On December 5, we celebrate World Soil Day. This year the theme is “Be the solution to soil pollution.” Most of you may not have been aware that such a day even existed or perhaps even question the reason why the world even dedicates an entire day to celebrate soil. The authors of this article are soil scientists; we have devoted our professional careers to studying soil. Perhaps we are biased, but we use this opportunity to enlighten readers with a greater appreciation for the importance of this thin layer of our planet we call soil.
Humankind has a conflicting relationship with soil. In English, “dirt” and “dirty” are synonyms for unclean, calling a man or a woman “dirty” is a terrible insult. A baby’s dirty diapers are said to be “soiled.” But if we dig deeper into human consciousness, we find a different story.
For Hindus, the Panchtatva defines the universal laws of life. Everything, including life, is composed of five basic elements: Akash, space or sky; Vayu, air; Jal, water; Agni, fire; and Prithvi, earth or soil. In the Judeo-Christian tradition, the first two human beings on the planet were Adam and Eve. In Hebrew, the original language of the Bible’s Old Testament, the name Adam means “earth” or “soil” and Eve means “life.” These images and symbols portray that human life originally derived from soil.
It gets even deeper: The English terms “human” and “humanity” are rooted in the Greek word “humus,” the fertile black topsoil.
When we use the words “soil” and “dirt” as derogatory terms, we literally define ourselves as soil. Soil is important and here are a few reasons why.
Soil is absolutely critical for the survival of our species and of all living life on the planet. Over 90 percent of all food produced in the world comes from soil and a greater percentage of the world’s freshwater passes through soil.
Arguably, climate change is the greatest threat to our species. Despite mitigation efforts by the global community, soil is frequently forgotten. However, soil holds roughly two and a half times the amount of carbon held in the atmosphere and in all of the plants and animals combined.
Soil is also the greatest reservoir of biodiversity on the planet. In one pinch of soil, there are over 1 billion individual organisms and 1 million unique species, most of which we know almost nothing about. In one handful of soil, there are more living organisms than the total number of human beings that have ever walked on the planet. As all of our antibiotics have been derived from soil microorganisms, the secrets to fighting all kinds of diseases are just under your feet.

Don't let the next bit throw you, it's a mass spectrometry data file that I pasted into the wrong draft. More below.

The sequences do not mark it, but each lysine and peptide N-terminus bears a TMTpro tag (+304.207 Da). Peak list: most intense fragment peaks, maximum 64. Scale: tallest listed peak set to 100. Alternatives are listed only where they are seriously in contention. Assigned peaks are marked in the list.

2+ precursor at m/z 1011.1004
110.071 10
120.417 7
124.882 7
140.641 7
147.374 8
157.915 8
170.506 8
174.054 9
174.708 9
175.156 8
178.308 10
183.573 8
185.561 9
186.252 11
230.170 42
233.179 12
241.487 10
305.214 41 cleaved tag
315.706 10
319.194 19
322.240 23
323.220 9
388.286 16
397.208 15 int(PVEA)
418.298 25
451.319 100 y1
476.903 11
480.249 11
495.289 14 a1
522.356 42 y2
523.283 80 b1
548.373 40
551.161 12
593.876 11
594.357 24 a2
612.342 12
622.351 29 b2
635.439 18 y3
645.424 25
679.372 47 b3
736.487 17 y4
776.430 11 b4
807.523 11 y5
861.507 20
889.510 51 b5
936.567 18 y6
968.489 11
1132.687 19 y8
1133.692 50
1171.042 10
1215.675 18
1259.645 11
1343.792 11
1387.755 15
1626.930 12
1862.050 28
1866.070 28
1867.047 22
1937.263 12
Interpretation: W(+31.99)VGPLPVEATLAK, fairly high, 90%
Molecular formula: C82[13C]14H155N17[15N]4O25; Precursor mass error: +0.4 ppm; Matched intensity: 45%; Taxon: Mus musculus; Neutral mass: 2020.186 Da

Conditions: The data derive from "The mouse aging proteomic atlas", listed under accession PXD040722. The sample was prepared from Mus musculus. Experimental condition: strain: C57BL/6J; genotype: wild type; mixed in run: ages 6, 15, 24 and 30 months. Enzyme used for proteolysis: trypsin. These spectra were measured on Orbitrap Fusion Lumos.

In Nepal, soil is deeply interrelated with culture. From birth to death, Nepalese use soil in many rituals: naming ceremonies, birthday celebrations, soiling on Ashar 15, local healing and medicine, etc.
The government of Nepal has set ambitious targets for increasing the levels of organic matter in soil. This is essential to ensure that the soils that have sustained Nepali civilization for centuries will continue to sustain future generations. We need to encourage farmers and land managers in Nepal to maintain terracing on steeply sloped lands to protect against soil erosion. It is also important to appropriately use agrochemicals, such as pesticides and inorganic fertilizers, to improve soil health and crop productivity.
Soil has been polluted by heavy metals, effluents from chemical industries, indiscriminate use of agrochemicals, urbanization without proper planning, networking of roads without considering the carrying capacity of the soil and other factors. So let’s not overlook the importance of soil. We need to value the cleansing properties of soil, particularly riverine soils, and prevent these areas from continuing as the dumping grounds and sewers of Kathmandu and other cities.
On this day, the day when we celebrate soil, take a moment to look under your feet and marvel at the beauty and complexity of soil.
If we take care of our soils, our soils will take care of us.